October 31, 2006 (in pdf
at Westhelle's website).
Reflections and Questions
1. In 2010 I'm seeing this passage as a companion to last
Sunday's Gospel (Proper 25C), the
Parable of the Pharisee and Tax Collector. Luke's redaction places
the end of Mark's journey to Jerusalem (Mark 10) in between these
two uniquely Lukan passages about tax collectors. But the
lectionary skips over the Markan material to bring these passages
together in consecutive weeks, making it easy for the preacher to
connect them. If a tax collector such as the one in the parable,
for example, goes home delivered from his sin ("justified") and
empowered by the Spirit to live a life of repentence, is Zacchaeus
an illustration of what that life looks like, by his promising to
pay back his ill-gotten profits to the poor?
Here are some further comparison's between the two stories:
2. In 2004 we moved this lesson up a week to use for our "Commitment Sunday" (stewardship pledge campaign) since it otherwise falls on either Reformation Sunday or All Saints Sunday in the most common of Lutheran practices. It speaks well to the claim that discipleship makes upon one's life. Jesus calls Zacchaeus to be follower and that makes immediate changes upon how he must live out his vocation: "Look, half of my possessions, Lord, I will give to the poor; and if I have defrauded anyone of anything, I will pay back four times as much" (Luke 19:8).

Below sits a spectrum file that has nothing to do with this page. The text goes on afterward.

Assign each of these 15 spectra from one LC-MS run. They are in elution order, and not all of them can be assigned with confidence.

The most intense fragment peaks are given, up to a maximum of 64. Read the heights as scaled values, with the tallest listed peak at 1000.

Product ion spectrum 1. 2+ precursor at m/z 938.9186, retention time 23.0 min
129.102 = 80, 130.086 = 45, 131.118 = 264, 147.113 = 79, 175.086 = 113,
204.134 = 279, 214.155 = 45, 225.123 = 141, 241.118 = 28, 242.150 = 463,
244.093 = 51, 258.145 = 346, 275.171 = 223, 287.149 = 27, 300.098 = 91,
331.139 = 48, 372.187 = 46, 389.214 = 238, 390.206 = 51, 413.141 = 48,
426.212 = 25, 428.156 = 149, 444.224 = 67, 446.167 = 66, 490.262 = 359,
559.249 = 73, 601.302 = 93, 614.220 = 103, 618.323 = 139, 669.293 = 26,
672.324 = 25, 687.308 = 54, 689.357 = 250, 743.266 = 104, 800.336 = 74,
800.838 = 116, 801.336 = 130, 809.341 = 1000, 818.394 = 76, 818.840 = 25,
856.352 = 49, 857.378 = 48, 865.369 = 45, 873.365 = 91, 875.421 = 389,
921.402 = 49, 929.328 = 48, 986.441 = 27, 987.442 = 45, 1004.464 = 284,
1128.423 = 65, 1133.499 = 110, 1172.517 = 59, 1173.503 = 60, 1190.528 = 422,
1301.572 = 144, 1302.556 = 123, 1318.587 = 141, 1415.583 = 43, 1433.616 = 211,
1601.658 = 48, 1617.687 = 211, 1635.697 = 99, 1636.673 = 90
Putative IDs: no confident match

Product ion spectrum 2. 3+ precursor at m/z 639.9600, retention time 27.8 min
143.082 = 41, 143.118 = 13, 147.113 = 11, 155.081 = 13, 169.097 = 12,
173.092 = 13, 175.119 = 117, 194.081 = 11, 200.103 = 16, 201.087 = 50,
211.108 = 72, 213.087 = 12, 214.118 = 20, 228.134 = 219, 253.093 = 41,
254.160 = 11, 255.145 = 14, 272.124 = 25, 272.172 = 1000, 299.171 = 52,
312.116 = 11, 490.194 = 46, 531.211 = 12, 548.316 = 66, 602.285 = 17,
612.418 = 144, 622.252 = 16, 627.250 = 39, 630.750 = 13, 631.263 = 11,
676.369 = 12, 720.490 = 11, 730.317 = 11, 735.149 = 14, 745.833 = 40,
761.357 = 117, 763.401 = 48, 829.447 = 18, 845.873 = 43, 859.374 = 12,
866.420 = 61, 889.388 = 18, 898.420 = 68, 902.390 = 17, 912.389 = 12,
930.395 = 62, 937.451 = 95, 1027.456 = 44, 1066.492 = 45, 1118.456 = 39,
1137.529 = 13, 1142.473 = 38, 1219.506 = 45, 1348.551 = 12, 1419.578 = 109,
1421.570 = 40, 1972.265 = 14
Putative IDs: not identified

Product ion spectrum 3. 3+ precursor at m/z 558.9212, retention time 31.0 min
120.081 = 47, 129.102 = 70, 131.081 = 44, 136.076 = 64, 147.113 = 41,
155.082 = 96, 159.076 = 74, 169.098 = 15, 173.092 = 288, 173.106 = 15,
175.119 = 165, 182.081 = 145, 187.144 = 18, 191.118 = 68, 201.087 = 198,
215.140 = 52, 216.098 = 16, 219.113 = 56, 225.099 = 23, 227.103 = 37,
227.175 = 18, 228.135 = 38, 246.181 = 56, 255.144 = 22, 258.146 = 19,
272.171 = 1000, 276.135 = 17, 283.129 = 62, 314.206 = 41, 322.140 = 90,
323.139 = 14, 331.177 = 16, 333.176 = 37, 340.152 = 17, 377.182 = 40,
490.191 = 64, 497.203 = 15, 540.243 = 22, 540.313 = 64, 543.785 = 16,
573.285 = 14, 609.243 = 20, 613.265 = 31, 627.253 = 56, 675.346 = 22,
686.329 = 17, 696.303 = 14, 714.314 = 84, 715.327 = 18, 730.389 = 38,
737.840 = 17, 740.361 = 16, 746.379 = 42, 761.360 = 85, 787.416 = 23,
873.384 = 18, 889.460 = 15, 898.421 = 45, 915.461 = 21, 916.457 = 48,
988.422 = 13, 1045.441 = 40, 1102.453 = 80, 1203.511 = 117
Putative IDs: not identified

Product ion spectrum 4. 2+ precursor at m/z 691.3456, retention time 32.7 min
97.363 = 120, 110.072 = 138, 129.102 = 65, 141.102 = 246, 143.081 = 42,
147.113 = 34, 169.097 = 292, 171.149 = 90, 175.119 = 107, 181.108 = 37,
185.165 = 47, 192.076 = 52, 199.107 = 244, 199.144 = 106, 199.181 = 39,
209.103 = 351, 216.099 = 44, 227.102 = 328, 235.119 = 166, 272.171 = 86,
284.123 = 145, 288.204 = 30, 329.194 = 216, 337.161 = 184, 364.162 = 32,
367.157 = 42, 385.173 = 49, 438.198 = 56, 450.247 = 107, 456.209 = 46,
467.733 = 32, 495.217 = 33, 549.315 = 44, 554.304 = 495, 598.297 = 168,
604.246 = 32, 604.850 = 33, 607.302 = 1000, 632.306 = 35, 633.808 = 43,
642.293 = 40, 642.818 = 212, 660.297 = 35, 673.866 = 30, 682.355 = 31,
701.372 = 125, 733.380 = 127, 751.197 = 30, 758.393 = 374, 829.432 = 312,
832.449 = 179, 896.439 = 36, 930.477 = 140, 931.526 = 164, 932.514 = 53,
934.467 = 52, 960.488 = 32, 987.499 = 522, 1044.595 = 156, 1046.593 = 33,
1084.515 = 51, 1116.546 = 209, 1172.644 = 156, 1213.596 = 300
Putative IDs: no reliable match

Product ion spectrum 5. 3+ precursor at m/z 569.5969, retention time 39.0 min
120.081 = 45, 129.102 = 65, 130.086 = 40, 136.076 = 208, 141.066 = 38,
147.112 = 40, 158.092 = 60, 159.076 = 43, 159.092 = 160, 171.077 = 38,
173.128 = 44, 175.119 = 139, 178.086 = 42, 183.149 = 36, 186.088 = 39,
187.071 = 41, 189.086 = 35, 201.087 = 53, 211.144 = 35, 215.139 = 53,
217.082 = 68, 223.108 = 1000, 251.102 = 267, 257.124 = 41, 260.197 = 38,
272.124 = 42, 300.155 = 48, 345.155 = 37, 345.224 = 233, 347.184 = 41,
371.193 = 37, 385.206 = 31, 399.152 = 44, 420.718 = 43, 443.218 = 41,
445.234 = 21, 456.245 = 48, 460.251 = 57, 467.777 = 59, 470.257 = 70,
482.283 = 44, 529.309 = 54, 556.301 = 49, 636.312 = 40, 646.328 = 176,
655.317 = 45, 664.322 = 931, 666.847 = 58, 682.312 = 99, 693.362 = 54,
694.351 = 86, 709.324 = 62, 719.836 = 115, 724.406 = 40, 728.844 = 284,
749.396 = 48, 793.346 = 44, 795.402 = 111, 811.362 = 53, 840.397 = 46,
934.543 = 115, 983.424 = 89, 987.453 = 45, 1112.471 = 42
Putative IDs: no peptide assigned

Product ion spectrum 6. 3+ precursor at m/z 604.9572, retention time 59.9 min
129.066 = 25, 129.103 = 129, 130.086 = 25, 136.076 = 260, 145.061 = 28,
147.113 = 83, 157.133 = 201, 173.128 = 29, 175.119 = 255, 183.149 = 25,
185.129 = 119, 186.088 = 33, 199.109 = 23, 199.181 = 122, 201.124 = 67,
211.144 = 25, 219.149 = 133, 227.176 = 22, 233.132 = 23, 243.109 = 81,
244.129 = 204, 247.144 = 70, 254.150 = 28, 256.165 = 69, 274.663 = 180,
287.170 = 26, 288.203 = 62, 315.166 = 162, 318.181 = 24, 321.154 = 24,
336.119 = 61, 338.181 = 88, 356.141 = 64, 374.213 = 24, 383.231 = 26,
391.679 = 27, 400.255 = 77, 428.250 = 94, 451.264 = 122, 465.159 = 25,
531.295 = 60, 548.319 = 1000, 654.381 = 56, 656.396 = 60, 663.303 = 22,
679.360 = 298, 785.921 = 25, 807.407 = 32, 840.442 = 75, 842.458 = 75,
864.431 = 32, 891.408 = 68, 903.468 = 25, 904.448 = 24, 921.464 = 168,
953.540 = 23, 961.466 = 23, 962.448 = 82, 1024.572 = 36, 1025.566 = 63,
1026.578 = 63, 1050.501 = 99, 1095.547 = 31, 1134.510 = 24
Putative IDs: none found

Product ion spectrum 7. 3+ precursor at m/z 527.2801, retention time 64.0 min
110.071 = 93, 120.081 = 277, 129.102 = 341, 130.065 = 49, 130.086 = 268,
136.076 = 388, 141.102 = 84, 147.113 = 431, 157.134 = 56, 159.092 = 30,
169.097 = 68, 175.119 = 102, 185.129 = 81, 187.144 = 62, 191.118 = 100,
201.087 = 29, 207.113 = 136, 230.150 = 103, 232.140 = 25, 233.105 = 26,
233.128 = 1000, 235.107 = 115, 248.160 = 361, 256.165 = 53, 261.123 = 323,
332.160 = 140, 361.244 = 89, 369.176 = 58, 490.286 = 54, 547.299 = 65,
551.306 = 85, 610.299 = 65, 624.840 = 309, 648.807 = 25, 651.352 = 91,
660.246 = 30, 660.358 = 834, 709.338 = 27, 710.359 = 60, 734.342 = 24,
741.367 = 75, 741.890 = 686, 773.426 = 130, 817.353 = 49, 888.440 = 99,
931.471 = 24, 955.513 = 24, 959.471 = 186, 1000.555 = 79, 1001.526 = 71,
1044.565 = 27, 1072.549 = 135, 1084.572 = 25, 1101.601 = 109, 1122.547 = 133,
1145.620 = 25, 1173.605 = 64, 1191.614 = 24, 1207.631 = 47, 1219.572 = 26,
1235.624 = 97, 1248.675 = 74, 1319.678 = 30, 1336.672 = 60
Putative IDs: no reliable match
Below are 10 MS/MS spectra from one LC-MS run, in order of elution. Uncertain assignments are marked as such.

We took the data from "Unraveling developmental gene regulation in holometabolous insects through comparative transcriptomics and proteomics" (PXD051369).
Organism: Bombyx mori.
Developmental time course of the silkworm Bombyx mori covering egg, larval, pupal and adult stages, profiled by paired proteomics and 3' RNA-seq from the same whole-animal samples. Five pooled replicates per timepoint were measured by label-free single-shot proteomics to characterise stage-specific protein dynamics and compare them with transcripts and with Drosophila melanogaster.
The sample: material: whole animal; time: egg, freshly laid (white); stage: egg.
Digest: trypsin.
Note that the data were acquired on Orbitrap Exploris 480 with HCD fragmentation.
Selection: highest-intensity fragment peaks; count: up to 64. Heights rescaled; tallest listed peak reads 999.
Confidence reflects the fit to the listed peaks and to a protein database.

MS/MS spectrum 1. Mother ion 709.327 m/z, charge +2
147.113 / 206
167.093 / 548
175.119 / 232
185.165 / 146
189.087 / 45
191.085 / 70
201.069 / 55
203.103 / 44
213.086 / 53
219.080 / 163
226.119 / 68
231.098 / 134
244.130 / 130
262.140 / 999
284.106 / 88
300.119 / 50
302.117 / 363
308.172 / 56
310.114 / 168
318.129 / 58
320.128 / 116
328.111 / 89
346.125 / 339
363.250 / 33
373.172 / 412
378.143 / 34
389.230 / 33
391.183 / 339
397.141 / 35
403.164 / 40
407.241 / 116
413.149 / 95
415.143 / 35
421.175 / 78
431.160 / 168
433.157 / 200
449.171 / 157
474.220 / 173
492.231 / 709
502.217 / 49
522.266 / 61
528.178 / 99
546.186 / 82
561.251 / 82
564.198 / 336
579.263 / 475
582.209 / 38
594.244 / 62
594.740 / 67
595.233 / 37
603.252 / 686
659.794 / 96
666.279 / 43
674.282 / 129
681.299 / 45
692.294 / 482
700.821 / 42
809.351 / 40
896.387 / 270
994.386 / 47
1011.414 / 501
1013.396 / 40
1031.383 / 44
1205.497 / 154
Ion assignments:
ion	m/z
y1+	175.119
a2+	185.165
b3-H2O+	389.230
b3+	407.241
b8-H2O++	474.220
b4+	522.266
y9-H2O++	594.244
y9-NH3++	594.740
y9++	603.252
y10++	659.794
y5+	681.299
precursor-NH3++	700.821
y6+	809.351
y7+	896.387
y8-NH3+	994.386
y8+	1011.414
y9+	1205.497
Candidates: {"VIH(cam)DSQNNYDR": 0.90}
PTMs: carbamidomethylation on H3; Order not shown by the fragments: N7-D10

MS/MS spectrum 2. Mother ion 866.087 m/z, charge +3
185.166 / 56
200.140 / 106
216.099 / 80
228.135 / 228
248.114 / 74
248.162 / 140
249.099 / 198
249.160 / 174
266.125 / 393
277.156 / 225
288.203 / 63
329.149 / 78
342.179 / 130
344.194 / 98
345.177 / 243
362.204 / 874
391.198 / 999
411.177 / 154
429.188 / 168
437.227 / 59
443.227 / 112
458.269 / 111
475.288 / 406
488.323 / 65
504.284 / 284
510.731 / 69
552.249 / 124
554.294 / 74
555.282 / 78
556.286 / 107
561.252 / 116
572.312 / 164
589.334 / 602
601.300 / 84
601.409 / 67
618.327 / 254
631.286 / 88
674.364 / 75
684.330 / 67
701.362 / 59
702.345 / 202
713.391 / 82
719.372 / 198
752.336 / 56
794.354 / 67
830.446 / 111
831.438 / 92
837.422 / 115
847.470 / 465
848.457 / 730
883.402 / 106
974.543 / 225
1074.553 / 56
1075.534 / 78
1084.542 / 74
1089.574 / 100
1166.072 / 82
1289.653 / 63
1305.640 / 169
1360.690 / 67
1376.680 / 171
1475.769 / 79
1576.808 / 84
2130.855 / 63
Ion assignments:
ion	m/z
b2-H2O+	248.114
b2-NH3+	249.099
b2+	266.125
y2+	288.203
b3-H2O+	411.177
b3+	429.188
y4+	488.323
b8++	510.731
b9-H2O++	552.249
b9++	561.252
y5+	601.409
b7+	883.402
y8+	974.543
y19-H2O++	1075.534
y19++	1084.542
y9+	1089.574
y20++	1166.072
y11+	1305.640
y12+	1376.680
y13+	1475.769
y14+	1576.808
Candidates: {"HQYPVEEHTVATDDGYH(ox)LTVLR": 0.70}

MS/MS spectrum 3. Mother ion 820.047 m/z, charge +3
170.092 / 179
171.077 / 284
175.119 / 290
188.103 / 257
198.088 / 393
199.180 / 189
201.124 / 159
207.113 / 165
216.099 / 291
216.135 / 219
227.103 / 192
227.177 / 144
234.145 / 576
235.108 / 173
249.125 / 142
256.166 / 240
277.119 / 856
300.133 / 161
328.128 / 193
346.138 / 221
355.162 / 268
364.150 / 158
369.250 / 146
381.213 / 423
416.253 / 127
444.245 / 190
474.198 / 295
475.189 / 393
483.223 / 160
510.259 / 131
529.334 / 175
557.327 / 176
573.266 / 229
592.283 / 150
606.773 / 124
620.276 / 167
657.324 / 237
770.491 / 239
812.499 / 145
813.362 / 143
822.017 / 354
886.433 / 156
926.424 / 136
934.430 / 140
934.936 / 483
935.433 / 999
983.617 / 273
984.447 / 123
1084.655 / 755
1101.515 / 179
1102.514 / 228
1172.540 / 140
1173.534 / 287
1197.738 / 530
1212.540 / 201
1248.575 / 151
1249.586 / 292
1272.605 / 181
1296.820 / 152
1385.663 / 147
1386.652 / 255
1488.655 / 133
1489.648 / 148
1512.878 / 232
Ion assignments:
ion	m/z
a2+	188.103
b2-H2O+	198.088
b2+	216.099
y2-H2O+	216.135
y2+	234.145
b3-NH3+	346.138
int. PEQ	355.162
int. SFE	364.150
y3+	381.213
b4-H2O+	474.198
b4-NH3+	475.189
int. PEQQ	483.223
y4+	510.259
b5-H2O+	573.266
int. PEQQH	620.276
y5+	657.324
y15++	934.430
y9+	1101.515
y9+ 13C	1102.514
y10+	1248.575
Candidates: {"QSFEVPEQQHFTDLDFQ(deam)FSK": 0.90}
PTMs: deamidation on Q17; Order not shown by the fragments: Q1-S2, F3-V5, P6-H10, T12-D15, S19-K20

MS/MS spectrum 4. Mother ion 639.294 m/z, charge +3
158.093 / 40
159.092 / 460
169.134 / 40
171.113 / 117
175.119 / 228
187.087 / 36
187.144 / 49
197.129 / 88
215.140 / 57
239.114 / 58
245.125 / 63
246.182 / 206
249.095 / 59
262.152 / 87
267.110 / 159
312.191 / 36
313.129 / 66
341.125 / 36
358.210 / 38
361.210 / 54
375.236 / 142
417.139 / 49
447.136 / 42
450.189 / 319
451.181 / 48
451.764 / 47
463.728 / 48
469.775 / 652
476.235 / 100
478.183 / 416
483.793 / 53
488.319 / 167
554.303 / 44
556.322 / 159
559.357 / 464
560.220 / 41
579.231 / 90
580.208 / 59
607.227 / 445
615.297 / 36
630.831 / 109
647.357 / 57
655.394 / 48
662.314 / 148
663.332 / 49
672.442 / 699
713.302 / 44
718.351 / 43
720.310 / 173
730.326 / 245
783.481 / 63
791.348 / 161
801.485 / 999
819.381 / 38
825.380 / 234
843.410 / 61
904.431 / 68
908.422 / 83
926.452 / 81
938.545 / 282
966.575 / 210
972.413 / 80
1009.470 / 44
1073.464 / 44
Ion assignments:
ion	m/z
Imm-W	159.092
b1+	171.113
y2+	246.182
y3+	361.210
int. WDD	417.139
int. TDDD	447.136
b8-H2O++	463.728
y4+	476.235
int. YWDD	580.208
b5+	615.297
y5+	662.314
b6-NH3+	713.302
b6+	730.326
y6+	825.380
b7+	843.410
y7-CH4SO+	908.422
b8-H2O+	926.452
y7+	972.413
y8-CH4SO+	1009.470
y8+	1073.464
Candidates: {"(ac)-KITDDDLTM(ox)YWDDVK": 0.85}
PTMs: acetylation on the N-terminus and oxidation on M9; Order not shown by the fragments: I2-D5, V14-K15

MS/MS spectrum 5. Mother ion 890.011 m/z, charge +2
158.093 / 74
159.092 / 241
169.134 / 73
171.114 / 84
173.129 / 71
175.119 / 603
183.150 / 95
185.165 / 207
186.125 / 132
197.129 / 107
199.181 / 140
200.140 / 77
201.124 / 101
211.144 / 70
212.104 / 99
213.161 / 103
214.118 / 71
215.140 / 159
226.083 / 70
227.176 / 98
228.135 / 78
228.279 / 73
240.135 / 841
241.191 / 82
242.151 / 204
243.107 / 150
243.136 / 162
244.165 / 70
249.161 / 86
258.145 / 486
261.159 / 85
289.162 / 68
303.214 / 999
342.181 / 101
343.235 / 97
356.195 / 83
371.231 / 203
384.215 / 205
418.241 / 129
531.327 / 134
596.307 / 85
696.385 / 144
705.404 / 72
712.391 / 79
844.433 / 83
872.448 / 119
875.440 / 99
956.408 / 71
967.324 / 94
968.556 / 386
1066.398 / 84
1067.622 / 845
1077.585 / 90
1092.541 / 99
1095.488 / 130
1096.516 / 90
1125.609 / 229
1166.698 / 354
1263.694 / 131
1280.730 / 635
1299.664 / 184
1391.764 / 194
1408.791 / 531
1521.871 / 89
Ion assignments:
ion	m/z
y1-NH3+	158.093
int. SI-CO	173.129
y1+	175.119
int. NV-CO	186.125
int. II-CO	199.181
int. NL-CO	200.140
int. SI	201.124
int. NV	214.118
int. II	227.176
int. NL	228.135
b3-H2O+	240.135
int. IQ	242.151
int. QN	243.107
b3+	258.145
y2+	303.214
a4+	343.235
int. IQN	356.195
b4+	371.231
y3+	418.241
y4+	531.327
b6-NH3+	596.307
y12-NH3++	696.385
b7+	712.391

We paired this text, however, with a different text from the Hebrew Scriptures to help ring out our overall stewardship theme of "Sharing Our Blessings." That text is Genesis 12:1-3:
Now the LORD said to Abram, "Go from your country and your kindred and your father's house to the land that I will show you. I will make of you a great nation, and I will bless you, and make your name great, so that you will be a blessing. I will bless those who bless you, and the one who curses you I will curse; and in you all the families of the earth shall be blessed."Link to a sermon "Blessed to Be a Blessing."
3. "I will bless you, so that you will be a blessing" has also been a personal/family motto as we adopt (in April 2005) two children from Liberia. Link to an article that appeared in our local Racine newspaper under the banner of this verse, "'You Will Be a Blessing.'"
4. In 1995 I preached a sermon, indebted to Robert Capon's work on the parables (Kingdom, Grace, Judgment, Part 3, Ch. 6, pp. 412-425), entitled "Salvation Makes a Housecall."